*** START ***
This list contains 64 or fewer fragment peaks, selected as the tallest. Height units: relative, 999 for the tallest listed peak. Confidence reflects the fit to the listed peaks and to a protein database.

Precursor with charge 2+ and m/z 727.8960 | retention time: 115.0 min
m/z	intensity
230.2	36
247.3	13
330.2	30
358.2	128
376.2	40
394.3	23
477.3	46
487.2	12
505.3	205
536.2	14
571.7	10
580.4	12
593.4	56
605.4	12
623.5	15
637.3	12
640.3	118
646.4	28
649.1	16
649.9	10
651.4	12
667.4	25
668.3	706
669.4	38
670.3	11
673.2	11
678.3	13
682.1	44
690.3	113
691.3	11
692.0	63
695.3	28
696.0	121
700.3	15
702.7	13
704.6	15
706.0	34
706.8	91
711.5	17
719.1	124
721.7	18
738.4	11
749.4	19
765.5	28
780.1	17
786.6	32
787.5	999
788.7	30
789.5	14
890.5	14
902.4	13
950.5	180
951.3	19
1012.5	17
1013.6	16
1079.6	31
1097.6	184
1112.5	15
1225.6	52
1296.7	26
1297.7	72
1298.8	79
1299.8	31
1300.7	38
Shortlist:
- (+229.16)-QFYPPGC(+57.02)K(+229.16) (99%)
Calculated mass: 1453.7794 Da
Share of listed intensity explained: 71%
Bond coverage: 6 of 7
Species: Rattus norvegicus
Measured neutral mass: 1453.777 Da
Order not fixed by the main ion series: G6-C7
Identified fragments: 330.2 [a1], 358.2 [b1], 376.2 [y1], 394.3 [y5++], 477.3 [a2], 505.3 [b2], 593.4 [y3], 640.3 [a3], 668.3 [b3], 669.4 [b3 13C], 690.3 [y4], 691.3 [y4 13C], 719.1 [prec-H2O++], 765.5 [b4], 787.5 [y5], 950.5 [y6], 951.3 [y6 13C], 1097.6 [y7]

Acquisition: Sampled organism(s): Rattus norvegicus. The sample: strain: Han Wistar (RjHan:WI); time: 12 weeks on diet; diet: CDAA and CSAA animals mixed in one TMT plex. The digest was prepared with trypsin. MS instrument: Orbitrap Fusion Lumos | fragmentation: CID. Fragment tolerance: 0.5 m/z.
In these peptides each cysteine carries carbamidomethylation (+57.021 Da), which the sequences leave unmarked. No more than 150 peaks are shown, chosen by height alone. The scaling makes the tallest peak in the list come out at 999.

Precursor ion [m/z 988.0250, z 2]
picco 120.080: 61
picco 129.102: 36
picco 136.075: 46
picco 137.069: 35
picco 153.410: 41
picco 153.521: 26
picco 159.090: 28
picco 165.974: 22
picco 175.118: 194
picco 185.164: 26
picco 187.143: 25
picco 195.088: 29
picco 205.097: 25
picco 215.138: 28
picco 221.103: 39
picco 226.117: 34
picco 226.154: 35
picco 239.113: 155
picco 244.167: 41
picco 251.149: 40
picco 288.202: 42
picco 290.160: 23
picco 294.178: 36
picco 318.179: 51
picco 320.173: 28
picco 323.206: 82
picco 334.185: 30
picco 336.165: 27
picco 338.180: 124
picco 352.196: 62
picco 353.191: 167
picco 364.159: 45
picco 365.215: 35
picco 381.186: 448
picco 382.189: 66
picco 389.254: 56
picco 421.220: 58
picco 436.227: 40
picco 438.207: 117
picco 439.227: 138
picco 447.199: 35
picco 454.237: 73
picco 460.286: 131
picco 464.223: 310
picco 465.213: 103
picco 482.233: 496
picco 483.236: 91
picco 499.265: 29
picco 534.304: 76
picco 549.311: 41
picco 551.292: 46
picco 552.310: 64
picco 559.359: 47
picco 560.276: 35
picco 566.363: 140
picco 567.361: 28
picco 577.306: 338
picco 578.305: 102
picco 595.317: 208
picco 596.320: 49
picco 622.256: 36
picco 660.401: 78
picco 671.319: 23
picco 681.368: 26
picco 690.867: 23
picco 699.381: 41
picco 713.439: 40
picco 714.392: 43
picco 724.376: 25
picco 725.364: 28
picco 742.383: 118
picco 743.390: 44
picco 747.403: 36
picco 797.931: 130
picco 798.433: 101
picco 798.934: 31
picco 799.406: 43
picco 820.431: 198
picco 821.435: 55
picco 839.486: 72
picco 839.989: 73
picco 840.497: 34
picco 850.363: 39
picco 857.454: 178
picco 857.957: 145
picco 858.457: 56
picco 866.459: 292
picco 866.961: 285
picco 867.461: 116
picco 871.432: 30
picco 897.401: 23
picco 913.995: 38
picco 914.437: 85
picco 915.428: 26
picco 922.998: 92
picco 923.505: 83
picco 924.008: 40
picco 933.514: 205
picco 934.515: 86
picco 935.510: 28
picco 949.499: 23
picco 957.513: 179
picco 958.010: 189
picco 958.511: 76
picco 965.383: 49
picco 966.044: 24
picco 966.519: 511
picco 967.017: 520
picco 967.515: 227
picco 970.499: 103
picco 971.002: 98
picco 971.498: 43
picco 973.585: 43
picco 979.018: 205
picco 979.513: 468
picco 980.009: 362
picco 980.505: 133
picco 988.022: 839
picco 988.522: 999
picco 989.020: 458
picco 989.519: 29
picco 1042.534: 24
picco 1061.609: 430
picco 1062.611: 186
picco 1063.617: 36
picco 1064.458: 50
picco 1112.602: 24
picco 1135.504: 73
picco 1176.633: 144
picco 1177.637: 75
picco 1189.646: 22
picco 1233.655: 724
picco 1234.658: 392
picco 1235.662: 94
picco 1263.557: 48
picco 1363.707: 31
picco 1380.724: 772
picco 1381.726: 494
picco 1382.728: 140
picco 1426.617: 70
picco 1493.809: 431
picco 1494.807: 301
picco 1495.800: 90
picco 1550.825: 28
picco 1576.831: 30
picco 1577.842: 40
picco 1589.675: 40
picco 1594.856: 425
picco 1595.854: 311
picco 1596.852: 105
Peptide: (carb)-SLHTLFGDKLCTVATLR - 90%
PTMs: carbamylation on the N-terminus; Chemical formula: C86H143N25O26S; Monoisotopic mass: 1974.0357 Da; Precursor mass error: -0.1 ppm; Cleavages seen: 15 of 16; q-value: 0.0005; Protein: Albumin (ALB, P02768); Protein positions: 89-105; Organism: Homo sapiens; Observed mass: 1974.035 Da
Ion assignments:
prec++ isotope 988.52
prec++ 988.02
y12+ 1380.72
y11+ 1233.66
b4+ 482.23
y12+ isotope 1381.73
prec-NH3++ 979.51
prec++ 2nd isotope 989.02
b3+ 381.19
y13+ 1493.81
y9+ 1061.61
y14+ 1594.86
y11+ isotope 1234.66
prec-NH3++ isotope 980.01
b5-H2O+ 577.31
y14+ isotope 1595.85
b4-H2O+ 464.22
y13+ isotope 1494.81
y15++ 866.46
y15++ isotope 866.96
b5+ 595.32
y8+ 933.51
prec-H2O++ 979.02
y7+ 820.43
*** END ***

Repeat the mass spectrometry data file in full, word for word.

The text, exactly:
This list contains 64 or fewer fragment peaks, selected as the tallest. Height units: relative, 999 for the tallest listed peak. Confidence reflects the fit to the listed peaks and to a protein database.

Precursor with charge 2+ and m/z 727.8960 | retention time: 115.0 min
m/z	intensity
230.2	36
247.3	13
330.2	30
358.2	128
376.2	40
394.3	23
477.3	46
487.2	12
505.3	205
536.2	14
571.7	10
580.4	12
593.4	56
605.4	12
623.5	15
637.3	12
640.3	118
646.4	28
649.1	16
649.9	10
651.4	12
667.4	25
668.3	706
669.4	38
670.3	11
673.2	11
678.3	13
682.1	44
690.3	113
691.3	11
692.0	63
695.3	28
696.0	121
700.3	15
702.7	13
704.6	15
706.0	34
706.8	91
711.5	17
719.1	124
721.7	18
738.4	11
749.4	19
765.5	28
780.1	17
786.6	32
787.5	999
788.7	30
789.5	14
890.5	14
902.4	13
950.5	180
951.3	19
1012.5	17
1013.6	16
1079.6	31
1097.6	184
1112.5	15
1225.6	52
1296.7	26
1297.7	72
1298.8	79
1299.8	31
1300.7	38
Shortlist:
- (+229.16)-QFYPPGC(+57.02)K(+229.16) (99%)
Calculated mass: 1453.7794 Da
Share of listed intensity explained: 71%
Bond coverage: 6 of 7
Species: Rattus norvegicus
Measured neutral mass: 1453.777 Da
Order not fixed by the main ion series: G6-C7
Identified fragments: 330.2 [a1], 358.2 [b1], 376.2 [y1], 394.3 [y5++], 477.3 [a2], 505.3 [b2], 593.4 [y3], 640.3 [a3], 668.3 [b3], 669.4 [b3 13C], 690.3 [y4], 691.3 [y4 13C], 719.1 [prec-H2O++], 765.5 [b4], 787.5 [y5], 950.5 [y6], 951.3 [y6 13C], 1097.6 [y7]

Acquisition: Sampled organism(s): Rattus norvegicus. The sample: strain: Han Wistar (RjHan:WI); time: 12 weeks on diet; diet: CDAA and CSAA animals mixed in one TMT plex. The digest was prepared with trypsin. MS instrument: Orbitrap Fusion Lumos | fragmentation: CID. Fragment tolerance: 0.5 m/z.
In these peptides each cysteine carries carbamidomethylation (+57.021 Da), which the sequences leave unmarked. No more than 150 peaks are shown, chosen by height alone. The scaling makes the tallest peak in the list come out at 999.

Precursor ion [m/z 988.0250, z 2]
picco 120.080: 61
picco 129.102: 36
picco 136.075: 46
picco 137.069: 35
picco 153.410: 41
picco 153.521: 26
picco 159.090: 28
picco 165.974: 22
picco 175.118: 194
picco 185.164: 26
picco 187.143: 25
picco 195.088: 29
picco 205.097: 25
picco 215.138: 28
picco 221.103: 39
picco 226.117: 34
picco 226.154: 35
picco 239.113: 155
picco 244.167: 41
picco 251.149: 40
picco 288.202: 42
picco 290.160: 23
picco 294.178: 36
picco 318.179: 51
picco 320.173: 28
picco 323.206: 82
picco 334.185: 30
picco 336.165: 27
picco 338.180: 124
picco 352.196: 62
picco 353.191: 167
picco 364.159: 45
picco 365.215: 35
picco 381.186: 448
picco 382.189: 66
picco 389.254: 56
picco 421.220: 58
picco 436.227: 40
picco 438.207: 117
picco 439.227: 138
picco 447.199: 35
picco 454.237: 73
picco 460.286: 131
picco 464.223: 310
picco 465.213: 103
picco 482.233: 496
picco 483.236: 91
picco 499.265: 29
picco 534.304: 76
picco 549.311: 41
picco 551.292: 46
picco 552.310: 64
picco 559.359: 47
picco 560.276: 35
picco 566.363: 140
picco 567.361: 28
picco 577.306: 338
picco 578.305: 102
picco 595.317: 208
picco 596.320: 49
picco 622.256: 36
picco 660.401: 78
picco 671.319: 23
picco 681.368: 26
picco 690.867: 23
picco 699.381: 41
picco 713.439: 40
picco 714.392: 43
picco 724.376: 25
picco 725.364: 28
picco 742.383: 118
picco 743.390: 44
picco 747.403: 36
picco 797.931: 130
picco 798.433: 101
picco 798.934: 31
picco 799.406: 43
picco 820.431: 198
picco 821.435: 55
picco 839.486: 72
picco 839.989: 73
picco 840.497: 34
picco 850.363: 39
picco 857.454: 178
picco 857.957: 145
picco 858.457: 56
picco 866.459: 292
picco 866.961: 285
picco 867.461: 116
picco 871.432: 30
picco 897.401: 23
picco 913.995: 38
picco 914.437: 85
picco 915.428: 26
picco 922.998: 92
picco 923.505: 83
picco 924.008: 40
picco 933.514: 205
picco 934.515: 86
picco 935.510: 28
picco 949.499: 23
picco 957.513: 179
picco 958.010: 189
picco 958.511: 76
picco 965.383: 49
picco 966.044: 24
picco 966.519: 511
picco 967.017: 520
picco 967.515: 227
picco 970.499: 103
picco 971.002: 98
picco 971.498: 43
picco 973.585: 43
picco 979.018: 205
picco 979.513: 468
picco 980.009: 362
picco 980.505: 133
picco 988.022: 839
picco 988.522: 999
picco 989.020: 458
picco 989.519: 29
picco 1042.534: 24
picco 1061.609: 430
picco 1062.611: 186
picco 1063.617: 36
picco 1064.458: 50
picco 1112.602: 24
picco 1135.504: 73
picco 1176.633: 144
picco 1177.637: 75
picco 1189.646: 22
picco 1233.655: 724
picco 1234.658: 392
picco 1235.662: 94
picco 1263.557: 48
picco 1363.707: 31
picco 1380.724: 772
picco 1381.726: 494
picco 1382.728: 140
picco 1426.617: 70
picco 1493.809: 431
picco 1494.807: 301
picco 1495.800: 90
picco 1550.825: 28
picco 1576.831: 30
picco 1577.842: 40
picco 1589.675: 40
picco 1594.856: 425
picco 1595.854: 311
picco 1596.852: 105
Peptide: (carb)-SLHTLFGDKLCTVATLR - 90%
PTMs: carbamylation on the N-terminus; Chemical formula: C86H143N25O26S; Monoisotopic mass: 1974.0357 Da; Precursor mass error: -0.1 ppm; Cleavages seen: 15 of 16; q-value: 0.0005; Protein: Albumin (ALB, P02768); Protein positions: 89-105; Organism: Homo sapiens; Observed mass: 1974.035 Da
Ion assignments:
prec++ isotope 988.52
prec++ 988.02
y12+ 1380.72
y11+ 1233.66
b4+ 482.23
y12+ isotope 1381.73
prec-NH3++ 979.51
prec++ 2nd isotope 989.02
b3+ 381.19
y13+ 1493.81
y9+ 1061.61
y14+ 1594.86
y11+ isotope 1234.66
prec-NH3++ isotope 980.01
b5-H2O+ 577.31
y14+ isotope 1595.85
b4-H2O+ 464.22
y13+ isotope 1494.81
y15++ 866.46
y15++ isotope 866.96
b5+ 595.32
y8+ 933.51
prec-H2O++ 979.02
y7+ 820.43